Sunday, 25 May 2014

A new species of Leafcutter Bee from Mexico.

Leafcutter Bees (Megachilidae) get their name from their habit of cutting segments from leaves with which to line their nests. They are solitary Bees, each female Bee building her own nest in a wood cavity, plant stem or the ground, in which several young are raised in separate cells. The cells are each provided with their own food source of nectar before being sealed. Typically the female young are placed in larger cells with more food, further inside the nest, as adult females are larger and take longer to mature. The sex of the adult Bee appears to be determined by the size of its cell and the amount of food it was provided with as a larva.

In a paper published in the journal ZooKeys on 13 September 2012, Emily Bzdyk of the Bohart Museum of Entomology at the University of California, Davis, describes a new species of Leafcutter Bee from Mexico, as part of a wider study of North American Leafcutter Bees.

The new species is placed in the genus Megachile, and given the specific name pankus, which Bzdyk describes as a ‘nonsense combination’. Megachile pankus is described from five female specimens from Hidalgo and Sonora States in Mexico between 1935 and 1991 and stored in the entomological collections of the Bee Biology and Systematics Lab in Logan, Utah, the American Museum of Natural History in New York and the Bohart Museum of Entomology. The males of the species are unknown. Megachile pankus is differentiated from all closely related species by the arrangement of teeth on its mouthparts. It is a 10 mm black Leafcutter Bee with white hairs and brown tinted wings.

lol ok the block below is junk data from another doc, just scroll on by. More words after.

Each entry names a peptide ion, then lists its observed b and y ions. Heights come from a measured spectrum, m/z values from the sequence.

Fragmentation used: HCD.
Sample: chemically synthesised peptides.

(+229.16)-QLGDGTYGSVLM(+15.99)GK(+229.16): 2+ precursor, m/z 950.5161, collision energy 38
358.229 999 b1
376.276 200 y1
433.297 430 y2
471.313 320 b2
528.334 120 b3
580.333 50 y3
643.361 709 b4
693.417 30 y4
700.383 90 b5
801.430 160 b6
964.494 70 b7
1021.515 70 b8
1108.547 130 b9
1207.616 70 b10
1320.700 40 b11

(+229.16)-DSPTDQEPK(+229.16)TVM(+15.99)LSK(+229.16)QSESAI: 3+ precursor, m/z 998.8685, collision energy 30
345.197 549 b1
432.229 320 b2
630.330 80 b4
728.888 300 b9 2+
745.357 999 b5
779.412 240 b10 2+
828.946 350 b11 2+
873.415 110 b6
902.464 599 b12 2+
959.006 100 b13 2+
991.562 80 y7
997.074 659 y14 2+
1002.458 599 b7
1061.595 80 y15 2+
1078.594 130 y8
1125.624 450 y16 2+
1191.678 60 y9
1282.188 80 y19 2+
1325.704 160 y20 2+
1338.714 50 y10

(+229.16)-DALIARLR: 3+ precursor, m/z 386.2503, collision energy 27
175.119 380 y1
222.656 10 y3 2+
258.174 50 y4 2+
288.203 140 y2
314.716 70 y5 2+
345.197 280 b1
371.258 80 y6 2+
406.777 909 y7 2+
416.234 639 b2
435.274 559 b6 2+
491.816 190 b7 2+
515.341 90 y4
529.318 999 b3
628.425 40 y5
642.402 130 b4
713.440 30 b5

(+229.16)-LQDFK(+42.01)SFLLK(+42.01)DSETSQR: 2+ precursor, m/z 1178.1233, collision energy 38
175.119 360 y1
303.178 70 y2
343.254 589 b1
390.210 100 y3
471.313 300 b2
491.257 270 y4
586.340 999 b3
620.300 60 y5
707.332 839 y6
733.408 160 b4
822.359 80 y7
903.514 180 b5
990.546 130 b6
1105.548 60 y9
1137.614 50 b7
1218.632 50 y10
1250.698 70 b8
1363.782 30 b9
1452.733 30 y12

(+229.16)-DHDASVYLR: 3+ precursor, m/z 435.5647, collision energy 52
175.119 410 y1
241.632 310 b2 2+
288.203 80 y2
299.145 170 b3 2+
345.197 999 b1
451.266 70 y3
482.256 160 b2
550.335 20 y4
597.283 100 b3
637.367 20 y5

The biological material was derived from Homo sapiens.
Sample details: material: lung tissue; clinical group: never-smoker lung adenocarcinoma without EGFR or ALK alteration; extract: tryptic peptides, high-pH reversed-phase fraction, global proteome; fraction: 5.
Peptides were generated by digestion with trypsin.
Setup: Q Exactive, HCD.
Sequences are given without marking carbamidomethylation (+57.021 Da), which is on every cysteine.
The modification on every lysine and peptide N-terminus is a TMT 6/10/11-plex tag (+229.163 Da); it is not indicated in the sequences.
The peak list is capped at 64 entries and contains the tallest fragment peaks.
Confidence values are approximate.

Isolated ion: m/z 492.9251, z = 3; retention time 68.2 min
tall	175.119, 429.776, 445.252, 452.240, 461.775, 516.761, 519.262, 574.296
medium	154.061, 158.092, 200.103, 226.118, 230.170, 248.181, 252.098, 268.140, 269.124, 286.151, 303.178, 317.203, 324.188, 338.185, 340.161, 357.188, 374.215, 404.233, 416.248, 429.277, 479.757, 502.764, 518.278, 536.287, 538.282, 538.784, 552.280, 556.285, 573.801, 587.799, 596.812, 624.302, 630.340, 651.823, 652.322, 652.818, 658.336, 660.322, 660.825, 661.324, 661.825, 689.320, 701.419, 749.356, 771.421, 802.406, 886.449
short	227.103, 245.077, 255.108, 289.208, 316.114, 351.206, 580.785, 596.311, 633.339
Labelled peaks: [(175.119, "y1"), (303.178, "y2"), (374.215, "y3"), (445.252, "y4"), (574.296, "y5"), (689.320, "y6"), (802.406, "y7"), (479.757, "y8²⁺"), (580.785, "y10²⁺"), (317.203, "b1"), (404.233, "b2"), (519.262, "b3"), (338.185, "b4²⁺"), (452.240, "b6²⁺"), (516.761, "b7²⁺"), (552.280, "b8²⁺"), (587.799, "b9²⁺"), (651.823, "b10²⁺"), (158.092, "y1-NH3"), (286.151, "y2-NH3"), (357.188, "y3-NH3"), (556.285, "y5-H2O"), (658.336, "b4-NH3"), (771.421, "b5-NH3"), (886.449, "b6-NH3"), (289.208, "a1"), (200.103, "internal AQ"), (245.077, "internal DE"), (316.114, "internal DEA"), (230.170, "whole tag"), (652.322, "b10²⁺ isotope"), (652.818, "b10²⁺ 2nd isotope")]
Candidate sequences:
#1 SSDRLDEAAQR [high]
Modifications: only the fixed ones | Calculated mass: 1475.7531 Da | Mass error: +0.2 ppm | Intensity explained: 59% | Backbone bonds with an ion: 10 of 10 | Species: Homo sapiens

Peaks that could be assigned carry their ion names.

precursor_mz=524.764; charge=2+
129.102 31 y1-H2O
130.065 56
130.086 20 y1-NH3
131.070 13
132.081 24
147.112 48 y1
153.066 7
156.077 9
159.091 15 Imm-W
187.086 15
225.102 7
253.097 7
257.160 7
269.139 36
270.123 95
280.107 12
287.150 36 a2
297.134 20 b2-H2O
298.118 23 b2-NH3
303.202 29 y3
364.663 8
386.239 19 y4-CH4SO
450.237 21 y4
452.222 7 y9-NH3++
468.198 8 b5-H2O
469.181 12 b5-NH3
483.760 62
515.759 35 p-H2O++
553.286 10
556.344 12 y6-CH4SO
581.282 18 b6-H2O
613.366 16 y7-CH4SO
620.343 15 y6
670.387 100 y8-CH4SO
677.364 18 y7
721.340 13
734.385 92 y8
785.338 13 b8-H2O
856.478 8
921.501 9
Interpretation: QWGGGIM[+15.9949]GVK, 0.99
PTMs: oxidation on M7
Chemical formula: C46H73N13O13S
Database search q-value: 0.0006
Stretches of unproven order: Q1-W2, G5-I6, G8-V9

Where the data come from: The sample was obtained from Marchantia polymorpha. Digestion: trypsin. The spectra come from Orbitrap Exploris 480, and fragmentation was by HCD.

Illustration of Megachile pankus in dorsal view. Bzdyk (2012).

 
Photographs of Megachile pankus: (A) Lateral view. (B) Dorsal view. (C). Mandible showing angulation. Bzdyk (2012).

Megachile pankus belongs to a group of Bees mostly distributed in more northerly climates (southern US to southern Canada); while it has several relatives that are also found in Mexico it appears to be unique in its exclusively Mexican distribution. There are records of it being seen visiting only one flower, a species of Petalostemon, a type of Legume.

The known distribution of Megachile pankus. Bzdyk (2012).

See also…


Bees (Anthophila) are generally accepted to have arisen during the Mesozoic, but estimates of exactly when vary considerably. The group are not well known in the fossil record (at least in part because many early palaeontologists tended to ignore Insect fossils in Mesozoic beds, happily destroying them in the quest for Dinosaurs and other large, glamorous Vertebrates), with the earliest putative Bee being Melittosphex burmensis, from 100-110 million-year-old Burmese Amber, which some...




The film Jurassic Park is based upon the idea that it might be possible to recover the DNA of Dinosaurs from inside Mosquitoes preserved in amber (fossilized tree resin). However attempts to recover biological material from amber have generally ended in failure, leaving most palaeobiologists to conclude that this is in fact impossible, and that organisms are effectively preserved in amber only as images. 





Oil Bees (Centridini) are largish Bees with special combs of bristles or velvety pads on their legs and abdomens, which they use to gather floral oils instead of or as well as nectar and pollen. They are mostly found in the Neotropics.


Follow Sciency Thoughts on Facebook.

No comments:

Post a Comment